Penetrants vs. Lubricants (Part 2)

Last time we went over penetrating oils that are used to free frozen nuts, bolts, locks, and other metal items that usually contain rust and corrosion.
This time we will get a little more into lubricants that are used to protect metal parts and keep them from becoming stuck in the first place. 

 
What are lubricants?
A lubricant is typically a higher-viscosity fluid (oil) or semi-solid (grease) with oil and additives in it. They are designed to coat a surface and provide a protective barrier reducing friction on moving parts. Oil is a very common lubricant that comes in different weights, or viscosity, and the lower the number the thinner the oil. Grease is oil combined with thickeners to help it adhere to surfaces better. For areas that oil or grease is not ideal there are also dry lubricants which are typically aerosol and have additives that will provide a thin film of lubricant to reduce friction.

Oil
Oil is a very versatile lubricant found in many different applications since it can be thicker or thinner as needed, and additives can be added to prevent oxidizing and corrosion. Typical places you would use oil would be on hinges, in motors, engines and in small spaces and areas that you need lubrication without the resistance that is common with grease. Oil is not recommended on surfaces that are dirty as the oil will gum up, or wet as the oil absorbs some of the water which will lower its adhesion over time and wash off the parts that need lubrication.

Grease
Grease is made by mixing oil, a thickener, additional lubricants like PTFE (Teflon), and other additives to give the desired result in different applications. There are specialty greases for extreme pressure, marine applications, high heat, food contact and more. Grease has the same lubricating properties as oil and its texture and stickiness helps it adhere to surfaces longer. Greases can be as thin as mustard and as thick as a semi-solid like a cold stick of butter. Grease is best suited for things like gears, bearings, areas where you need the lubricant to stick to the surface, and areas with extreme conditions like dirt contact and water spray. Spray greases are ideal when you have small access areas but still require a grease. They can be sprayed into an area like an oil and will then thicken and set up to a grease.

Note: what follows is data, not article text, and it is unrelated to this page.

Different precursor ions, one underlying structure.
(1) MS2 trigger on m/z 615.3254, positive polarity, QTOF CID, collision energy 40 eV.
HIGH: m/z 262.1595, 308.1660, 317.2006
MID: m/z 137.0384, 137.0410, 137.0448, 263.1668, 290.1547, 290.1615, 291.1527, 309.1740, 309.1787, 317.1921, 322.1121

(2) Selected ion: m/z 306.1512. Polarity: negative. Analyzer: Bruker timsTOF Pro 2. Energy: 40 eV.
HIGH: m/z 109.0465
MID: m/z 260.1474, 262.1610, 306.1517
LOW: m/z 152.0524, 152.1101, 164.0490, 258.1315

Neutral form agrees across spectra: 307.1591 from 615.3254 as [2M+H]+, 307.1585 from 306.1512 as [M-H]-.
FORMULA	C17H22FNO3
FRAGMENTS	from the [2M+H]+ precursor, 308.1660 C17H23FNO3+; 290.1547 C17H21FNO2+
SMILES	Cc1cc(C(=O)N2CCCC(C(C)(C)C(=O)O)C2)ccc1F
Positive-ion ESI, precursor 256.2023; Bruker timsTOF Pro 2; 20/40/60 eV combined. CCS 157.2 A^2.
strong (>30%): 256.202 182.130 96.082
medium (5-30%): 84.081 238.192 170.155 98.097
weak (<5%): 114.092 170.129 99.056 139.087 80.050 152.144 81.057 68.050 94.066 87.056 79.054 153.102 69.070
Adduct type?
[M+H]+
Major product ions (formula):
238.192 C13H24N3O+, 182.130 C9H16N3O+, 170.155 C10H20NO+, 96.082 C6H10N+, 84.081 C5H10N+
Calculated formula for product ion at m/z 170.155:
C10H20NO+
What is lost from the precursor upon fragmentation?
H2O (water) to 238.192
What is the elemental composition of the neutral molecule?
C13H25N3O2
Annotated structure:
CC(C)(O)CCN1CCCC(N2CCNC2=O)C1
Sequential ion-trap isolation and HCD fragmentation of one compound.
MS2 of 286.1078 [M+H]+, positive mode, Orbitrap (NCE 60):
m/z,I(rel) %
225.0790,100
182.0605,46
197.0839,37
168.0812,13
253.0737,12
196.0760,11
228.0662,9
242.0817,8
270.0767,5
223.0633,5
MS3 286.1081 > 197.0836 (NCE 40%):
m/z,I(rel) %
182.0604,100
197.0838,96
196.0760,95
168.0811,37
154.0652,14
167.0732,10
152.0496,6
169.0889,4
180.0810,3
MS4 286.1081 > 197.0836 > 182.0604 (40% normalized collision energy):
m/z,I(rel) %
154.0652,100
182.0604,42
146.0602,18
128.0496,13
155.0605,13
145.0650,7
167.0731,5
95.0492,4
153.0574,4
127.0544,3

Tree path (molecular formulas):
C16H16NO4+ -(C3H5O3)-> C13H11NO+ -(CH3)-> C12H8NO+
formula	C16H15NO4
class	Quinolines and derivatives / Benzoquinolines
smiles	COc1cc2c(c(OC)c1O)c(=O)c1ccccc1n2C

Dry Lubricants
A dry lubricant is a great alternative when you can’t use oil or grease that will attract dust and dirt. The tiny particles that make up a dry lubricant such as graphite or silicone are super slippery. Dry lubricant usually comes in a spray form that’s been mixed with a carrier which will evaporate leaving behind a thin film of lubricant to reduce friction.  Dry lubricants are perfect for locks, threaded rods and other areas with tiny parts that can’t risk getting gummed up or where you need to avoid attracting dust or dirt.

Choosing the right lubricant for the job at hand can save time, money and more!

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